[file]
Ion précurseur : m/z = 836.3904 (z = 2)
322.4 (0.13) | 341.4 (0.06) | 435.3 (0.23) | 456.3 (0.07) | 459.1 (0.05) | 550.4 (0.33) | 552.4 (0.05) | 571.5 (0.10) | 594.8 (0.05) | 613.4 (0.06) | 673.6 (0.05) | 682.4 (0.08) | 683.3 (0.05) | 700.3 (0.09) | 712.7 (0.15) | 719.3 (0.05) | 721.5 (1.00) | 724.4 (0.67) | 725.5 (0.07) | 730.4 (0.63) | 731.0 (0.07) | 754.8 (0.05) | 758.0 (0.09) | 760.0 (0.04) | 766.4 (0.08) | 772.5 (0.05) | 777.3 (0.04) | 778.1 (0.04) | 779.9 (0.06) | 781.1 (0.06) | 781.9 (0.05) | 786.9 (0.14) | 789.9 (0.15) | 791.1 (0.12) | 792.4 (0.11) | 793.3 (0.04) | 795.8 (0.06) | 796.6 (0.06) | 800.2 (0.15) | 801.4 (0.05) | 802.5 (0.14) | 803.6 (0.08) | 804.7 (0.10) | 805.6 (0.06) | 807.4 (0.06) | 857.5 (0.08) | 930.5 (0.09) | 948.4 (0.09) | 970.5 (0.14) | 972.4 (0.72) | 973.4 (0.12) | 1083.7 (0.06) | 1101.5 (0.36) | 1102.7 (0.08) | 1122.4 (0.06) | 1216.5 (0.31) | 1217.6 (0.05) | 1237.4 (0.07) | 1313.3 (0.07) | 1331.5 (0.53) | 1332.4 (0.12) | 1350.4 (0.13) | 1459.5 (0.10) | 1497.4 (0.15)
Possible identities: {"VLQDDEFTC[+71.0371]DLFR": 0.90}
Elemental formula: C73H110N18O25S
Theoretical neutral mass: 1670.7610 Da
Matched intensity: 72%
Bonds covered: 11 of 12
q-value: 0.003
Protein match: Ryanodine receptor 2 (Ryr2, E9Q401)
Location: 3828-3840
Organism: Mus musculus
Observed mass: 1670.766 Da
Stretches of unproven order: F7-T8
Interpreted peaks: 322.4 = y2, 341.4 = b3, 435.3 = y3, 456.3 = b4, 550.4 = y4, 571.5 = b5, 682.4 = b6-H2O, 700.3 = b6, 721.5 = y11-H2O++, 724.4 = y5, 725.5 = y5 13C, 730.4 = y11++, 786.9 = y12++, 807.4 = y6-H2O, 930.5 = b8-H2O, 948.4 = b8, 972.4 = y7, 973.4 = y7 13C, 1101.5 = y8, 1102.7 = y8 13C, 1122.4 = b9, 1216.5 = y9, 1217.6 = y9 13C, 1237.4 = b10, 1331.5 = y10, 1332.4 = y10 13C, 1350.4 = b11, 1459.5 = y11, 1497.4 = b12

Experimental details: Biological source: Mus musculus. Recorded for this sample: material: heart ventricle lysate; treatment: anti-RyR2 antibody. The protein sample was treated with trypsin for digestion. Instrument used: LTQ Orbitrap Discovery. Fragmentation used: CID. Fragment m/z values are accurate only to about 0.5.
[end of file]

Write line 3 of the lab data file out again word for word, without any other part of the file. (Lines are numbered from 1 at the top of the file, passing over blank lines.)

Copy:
Possible identities: {"VLQDDEFTC[+71.0371]DLFR": 0.90}